Over half of all wood harvested worldwide is used as fuel, supplying ∼9% of global primary energy. By depleting stocks of woody biomass, unsustainable harvesting can contribute to forest degradation, deforestation and climate change. However, past efforts to quantify woodfuel sustainability failed to provide credible results. We present a spatially explicit assessment of pan-tropical woodfuel supply and demand, calculate the degree to which woodfuel demand exceeds regrowth, and estimate woodfuel-related greenhouse-gas emissions for the year 2009. We estimate 27–34% of woodfuel harvested was unsustainable, with large geographic variations. Our estimates are lower than estimates from carbon offset projects, which are probably overstating the climate benefits of improved stoves. Approximately 275 million people live in woodfuel depletion ‘hotspots’—concentrated in South Asia and East Africa—where most demand is unsustainable. Emissions from woodfuels are 1.0–1.2 Gt CO2e yr−1 (1.9–2.3% of global emissions). Successful deployment and utilization of 100 million improved stoves could reduce this by 11–17%. At US$11 per tCO2e, these reductions would be worth over US$1 billion yr−1 in avoided greenhouse-gas emissions if black carbon were integrated into carbon markets. By identifying potential areas of woodfuel-driven degradation or deforestation, we inform the ongoing discussion about REDD-based approaches to climate change mitigation.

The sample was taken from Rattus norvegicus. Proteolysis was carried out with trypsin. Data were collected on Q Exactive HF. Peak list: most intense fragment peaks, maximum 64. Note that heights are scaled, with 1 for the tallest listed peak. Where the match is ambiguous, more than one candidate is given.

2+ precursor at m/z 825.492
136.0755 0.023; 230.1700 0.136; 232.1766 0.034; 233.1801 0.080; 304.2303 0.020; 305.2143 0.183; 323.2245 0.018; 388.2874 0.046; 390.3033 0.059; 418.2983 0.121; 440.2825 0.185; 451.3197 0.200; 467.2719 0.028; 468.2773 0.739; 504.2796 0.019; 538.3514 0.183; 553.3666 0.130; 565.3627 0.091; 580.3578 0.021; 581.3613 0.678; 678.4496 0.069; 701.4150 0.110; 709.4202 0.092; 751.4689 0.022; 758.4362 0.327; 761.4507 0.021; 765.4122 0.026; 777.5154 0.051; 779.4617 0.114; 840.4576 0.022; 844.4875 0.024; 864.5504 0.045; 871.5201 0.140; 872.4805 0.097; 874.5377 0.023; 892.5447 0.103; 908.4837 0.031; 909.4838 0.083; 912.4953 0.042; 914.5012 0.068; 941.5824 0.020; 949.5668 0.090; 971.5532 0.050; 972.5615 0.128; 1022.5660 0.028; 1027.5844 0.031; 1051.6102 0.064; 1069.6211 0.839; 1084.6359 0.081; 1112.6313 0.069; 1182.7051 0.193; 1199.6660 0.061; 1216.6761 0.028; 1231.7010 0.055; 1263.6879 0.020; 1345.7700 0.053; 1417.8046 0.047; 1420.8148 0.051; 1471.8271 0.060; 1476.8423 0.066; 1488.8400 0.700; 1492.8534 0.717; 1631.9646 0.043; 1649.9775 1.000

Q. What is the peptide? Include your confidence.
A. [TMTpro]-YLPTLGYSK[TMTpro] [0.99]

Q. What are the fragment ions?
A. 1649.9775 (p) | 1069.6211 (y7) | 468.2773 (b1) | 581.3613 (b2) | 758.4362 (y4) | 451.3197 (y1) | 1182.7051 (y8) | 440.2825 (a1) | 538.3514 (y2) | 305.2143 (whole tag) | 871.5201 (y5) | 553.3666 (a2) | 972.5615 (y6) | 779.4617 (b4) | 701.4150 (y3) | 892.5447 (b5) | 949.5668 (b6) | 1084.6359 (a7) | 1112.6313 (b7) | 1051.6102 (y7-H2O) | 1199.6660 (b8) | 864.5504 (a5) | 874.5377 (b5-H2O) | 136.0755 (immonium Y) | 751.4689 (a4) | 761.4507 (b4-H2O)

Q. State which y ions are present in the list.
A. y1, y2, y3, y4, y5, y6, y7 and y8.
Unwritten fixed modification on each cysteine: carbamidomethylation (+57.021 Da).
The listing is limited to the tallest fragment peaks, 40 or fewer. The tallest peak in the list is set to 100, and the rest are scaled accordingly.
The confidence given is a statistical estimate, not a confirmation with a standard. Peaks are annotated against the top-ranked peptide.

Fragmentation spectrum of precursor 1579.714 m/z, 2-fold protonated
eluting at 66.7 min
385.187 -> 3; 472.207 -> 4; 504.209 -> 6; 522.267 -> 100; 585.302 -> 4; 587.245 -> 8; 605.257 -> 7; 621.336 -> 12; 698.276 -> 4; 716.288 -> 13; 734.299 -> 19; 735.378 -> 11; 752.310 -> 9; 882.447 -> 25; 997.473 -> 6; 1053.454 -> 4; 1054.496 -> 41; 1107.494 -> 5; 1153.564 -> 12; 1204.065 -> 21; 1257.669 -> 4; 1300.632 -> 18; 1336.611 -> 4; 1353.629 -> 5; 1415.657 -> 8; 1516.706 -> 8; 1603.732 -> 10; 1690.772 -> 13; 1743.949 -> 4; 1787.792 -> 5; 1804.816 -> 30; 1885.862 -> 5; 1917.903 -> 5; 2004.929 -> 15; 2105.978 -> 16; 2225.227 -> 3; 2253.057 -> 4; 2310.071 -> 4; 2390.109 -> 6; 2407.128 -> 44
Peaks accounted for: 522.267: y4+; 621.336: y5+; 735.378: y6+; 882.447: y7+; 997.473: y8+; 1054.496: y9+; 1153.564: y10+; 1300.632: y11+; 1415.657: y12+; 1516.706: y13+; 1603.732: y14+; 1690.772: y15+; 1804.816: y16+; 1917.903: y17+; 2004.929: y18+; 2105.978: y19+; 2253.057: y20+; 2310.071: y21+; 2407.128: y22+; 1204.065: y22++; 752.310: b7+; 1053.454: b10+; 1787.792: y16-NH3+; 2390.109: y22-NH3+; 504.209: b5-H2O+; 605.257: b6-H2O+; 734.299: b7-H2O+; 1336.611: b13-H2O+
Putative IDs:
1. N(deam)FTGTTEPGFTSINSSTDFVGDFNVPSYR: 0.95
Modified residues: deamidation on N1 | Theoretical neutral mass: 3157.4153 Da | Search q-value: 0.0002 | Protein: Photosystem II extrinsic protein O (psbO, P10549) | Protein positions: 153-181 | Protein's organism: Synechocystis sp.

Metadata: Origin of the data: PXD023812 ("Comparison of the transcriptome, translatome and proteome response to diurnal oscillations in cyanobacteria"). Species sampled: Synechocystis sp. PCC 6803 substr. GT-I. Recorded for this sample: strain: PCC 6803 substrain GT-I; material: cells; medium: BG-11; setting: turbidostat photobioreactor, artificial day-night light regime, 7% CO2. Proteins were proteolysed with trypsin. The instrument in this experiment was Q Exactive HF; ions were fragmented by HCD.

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This research was funded by the Global Alliance for Clean Cookstoves, an initiative supported by the UN Foundation.
The authors declare no competing financial interests.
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Bailis, R., Drigo, R., Ghilardi, A. et al. The carbon footprint of traditional woodfuels. Nature Clim Change 5, 266–272 (2015). https://doi.org/10.1038/nclimate2491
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